My name is Matt, and you could say I’m a jack of all trades when it comes to ASL or American Sign Language. I’m involved with workshops, presentations, performance and interpreting performances. My focus is to bridge the gap between the hearing and the Deaf community through sign language and music. 

Sharing my own experiences, whether it’s with law enforcement, or the fight for inclusion or accessibility, talking about different situations often leads to progress. I’ve learned that with sharing my story, it can inspire change and necessary conversation for the betterment of the Deaf community. How can we all be more of an ally in the process?

An audience view shows a large stage has Chance the Rapper holding a microphone, rapping with lights shining out to the audience. Matt performs interpretive sign language  from a side stage for the crowd.

Source: Clayton Hauck for GQ

I run DEAFinitely Dope, which is a brand and interpreting agency. We work with music festivals, primarily, but we’re looking to expand to become one of the main agencies that provide Deaf interpreters for companies all across America.

Was there a moment that spurred the idea to create DEAFinitely Dope? 

Being a double minority as a Black man with hearing loss, I recognized there wasn’t much for people like myself. DEAFinitely Dope was a way to help people, like myself, feel more comfortable in the mainstream being who they are. Maybe that struggle is not being accepted by the Deaf community. Whatever the case, it doesn’t need to stop someone from being who they are — that was the main starting point for creating the brand.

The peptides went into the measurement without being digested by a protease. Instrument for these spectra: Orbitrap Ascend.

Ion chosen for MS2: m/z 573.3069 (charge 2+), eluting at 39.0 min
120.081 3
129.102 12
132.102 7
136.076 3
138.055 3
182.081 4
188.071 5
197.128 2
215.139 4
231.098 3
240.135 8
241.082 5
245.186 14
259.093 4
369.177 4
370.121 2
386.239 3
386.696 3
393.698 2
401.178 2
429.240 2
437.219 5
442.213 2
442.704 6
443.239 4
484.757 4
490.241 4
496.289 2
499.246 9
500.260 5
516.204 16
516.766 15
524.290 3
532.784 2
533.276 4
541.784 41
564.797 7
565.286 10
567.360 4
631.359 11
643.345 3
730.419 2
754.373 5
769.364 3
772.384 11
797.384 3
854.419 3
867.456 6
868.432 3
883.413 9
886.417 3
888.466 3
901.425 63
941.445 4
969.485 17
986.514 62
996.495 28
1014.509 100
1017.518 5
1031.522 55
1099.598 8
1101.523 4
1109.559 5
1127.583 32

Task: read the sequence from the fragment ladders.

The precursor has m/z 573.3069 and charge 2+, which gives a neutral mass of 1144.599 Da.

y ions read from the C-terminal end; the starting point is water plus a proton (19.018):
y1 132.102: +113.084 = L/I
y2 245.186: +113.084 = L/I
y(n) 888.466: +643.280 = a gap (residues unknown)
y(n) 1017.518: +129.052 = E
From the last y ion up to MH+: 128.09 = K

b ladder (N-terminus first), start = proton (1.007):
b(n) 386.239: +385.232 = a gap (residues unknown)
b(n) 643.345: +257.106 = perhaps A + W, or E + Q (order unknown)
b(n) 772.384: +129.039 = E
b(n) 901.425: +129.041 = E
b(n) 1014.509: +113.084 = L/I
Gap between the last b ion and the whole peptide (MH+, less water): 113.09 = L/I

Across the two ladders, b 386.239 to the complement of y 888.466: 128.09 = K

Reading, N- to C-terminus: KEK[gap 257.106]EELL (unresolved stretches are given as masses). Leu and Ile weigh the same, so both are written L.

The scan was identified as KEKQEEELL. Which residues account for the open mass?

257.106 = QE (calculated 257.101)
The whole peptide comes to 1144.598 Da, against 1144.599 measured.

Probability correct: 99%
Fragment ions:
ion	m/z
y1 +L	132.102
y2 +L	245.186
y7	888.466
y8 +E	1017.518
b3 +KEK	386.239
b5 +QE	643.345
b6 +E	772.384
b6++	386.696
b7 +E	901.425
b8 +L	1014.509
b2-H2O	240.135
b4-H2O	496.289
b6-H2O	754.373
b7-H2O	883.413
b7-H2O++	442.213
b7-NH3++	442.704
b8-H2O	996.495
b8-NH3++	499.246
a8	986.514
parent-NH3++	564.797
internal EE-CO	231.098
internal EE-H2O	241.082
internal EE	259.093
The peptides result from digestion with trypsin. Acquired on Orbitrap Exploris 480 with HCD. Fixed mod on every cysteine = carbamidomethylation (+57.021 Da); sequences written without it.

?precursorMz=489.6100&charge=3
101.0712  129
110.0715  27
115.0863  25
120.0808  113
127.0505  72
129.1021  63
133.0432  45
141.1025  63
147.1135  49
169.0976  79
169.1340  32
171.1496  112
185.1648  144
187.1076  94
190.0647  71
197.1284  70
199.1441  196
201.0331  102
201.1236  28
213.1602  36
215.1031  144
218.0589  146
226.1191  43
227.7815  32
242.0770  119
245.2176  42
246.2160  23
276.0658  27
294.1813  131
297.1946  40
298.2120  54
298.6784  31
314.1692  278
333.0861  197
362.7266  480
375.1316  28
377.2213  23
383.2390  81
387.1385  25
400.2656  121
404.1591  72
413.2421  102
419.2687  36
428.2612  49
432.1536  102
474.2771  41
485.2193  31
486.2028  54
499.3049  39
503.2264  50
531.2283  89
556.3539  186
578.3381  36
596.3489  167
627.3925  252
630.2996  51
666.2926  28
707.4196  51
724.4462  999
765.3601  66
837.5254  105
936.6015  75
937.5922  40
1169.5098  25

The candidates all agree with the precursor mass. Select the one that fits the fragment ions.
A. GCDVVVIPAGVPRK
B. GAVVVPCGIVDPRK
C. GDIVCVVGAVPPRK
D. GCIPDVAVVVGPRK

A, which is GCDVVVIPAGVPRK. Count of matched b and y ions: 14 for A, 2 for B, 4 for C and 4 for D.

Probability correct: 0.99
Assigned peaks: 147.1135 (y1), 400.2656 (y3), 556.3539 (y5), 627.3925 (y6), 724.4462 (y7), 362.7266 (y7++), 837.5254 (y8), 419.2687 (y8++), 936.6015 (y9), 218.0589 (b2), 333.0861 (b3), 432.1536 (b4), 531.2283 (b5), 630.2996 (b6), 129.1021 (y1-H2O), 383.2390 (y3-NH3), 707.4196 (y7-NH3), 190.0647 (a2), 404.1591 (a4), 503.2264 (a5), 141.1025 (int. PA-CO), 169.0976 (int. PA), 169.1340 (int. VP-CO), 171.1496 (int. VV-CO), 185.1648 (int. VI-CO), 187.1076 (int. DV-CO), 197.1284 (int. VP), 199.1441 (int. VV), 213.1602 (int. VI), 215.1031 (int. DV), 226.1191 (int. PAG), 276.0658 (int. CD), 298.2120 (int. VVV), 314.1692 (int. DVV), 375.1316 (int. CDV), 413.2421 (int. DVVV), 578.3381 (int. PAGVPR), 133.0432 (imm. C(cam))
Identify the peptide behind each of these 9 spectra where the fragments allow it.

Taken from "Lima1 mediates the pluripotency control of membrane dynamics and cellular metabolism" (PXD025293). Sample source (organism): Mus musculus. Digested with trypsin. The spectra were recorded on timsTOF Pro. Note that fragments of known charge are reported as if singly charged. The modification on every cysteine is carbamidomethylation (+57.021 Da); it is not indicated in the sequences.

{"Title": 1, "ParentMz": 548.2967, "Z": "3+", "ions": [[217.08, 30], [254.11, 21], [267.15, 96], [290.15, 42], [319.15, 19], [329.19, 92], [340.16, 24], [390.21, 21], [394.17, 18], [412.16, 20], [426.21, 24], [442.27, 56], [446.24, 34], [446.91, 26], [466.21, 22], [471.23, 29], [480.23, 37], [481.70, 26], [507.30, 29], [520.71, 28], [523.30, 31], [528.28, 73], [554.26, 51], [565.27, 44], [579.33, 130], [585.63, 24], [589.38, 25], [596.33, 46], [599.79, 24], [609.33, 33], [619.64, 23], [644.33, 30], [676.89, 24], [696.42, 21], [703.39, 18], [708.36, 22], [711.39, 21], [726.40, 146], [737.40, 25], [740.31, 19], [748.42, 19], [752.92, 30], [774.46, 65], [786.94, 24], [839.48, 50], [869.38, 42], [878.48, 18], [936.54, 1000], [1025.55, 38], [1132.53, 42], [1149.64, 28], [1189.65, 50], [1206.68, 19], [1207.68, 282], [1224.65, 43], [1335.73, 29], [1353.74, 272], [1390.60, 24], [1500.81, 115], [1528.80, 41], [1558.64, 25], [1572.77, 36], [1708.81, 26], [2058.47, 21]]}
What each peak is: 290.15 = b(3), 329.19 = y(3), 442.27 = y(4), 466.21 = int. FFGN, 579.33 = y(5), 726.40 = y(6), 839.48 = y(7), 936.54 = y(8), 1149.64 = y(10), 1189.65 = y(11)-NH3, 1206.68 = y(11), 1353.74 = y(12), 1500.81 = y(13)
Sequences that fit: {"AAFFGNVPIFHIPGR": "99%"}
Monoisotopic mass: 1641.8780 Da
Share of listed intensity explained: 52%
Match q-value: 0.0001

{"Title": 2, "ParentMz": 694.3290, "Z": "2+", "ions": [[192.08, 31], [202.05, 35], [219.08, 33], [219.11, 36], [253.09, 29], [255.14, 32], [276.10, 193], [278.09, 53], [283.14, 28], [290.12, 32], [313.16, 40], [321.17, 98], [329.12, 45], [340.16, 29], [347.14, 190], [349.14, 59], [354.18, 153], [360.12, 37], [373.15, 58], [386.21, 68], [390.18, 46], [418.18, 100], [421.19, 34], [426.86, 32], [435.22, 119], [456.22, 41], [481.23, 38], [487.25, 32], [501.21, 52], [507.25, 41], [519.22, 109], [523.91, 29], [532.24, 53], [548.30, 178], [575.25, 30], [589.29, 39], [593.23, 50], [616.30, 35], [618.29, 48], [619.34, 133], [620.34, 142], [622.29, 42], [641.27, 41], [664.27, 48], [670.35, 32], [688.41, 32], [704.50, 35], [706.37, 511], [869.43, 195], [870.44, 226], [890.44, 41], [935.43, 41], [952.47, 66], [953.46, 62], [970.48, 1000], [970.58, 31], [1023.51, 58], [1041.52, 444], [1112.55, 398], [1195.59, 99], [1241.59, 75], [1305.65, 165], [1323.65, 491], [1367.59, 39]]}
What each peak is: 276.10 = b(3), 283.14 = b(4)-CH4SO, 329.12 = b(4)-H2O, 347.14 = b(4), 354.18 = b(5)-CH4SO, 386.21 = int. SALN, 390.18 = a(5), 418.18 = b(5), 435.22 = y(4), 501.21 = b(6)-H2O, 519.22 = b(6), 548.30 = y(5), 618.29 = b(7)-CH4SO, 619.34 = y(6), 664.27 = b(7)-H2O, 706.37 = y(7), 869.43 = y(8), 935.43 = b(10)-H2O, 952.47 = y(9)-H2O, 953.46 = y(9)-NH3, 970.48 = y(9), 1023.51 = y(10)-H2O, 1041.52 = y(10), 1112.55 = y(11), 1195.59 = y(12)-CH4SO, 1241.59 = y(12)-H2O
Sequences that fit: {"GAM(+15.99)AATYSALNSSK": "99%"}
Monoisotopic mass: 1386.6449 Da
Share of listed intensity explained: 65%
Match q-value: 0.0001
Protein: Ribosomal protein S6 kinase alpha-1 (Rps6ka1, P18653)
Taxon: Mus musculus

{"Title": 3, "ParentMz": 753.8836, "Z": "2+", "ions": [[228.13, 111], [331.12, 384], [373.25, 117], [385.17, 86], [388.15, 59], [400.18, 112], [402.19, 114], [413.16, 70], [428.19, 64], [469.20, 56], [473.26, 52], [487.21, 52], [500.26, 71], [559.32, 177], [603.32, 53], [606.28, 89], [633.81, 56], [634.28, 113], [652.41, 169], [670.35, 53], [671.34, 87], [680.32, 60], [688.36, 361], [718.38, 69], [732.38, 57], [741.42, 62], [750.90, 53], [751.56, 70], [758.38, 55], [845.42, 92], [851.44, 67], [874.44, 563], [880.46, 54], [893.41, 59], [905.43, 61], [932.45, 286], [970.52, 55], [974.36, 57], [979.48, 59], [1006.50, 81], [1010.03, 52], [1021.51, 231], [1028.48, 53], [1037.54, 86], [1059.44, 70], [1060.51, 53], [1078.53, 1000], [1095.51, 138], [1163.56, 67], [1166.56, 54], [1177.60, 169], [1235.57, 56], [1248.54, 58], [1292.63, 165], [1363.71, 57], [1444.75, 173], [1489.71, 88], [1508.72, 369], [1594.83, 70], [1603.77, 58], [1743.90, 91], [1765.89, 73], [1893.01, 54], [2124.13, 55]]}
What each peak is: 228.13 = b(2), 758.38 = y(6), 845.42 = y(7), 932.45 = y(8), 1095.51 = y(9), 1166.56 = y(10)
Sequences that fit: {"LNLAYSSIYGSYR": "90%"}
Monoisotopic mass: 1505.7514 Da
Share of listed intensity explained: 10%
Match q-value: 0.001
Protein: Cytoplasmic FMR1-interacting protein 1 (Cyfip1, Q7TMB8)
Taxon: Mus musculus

For those who are hard-of-hearing, or learning sign language, and want to be part of the culture, but maybe feel the culture doesn't accept them. With all the different stipulations, DEAFinitely Dope was a way to have everybody unite under one label and brand, so they can feel a part of something without feeling excluded.

Source: Instagram

For anyone who wants to learn, we teach sign language on Airbnb experiences. We’ve also been hired to teach corporations, like Google, Facebook and others sign language, and how to be more inclusive and more accessible. 

In the instance when sign language is not an option, how helpful do you find live captions, or real time transcription?

It’s very helpful. It’s a pleasure to see a lot more transcriptions, especially with applications like Ava. We’re seeing a lot more things being captioned, whether it’s on social media or a Google Meet or Zoom call, having caption as an option helps make our experience better.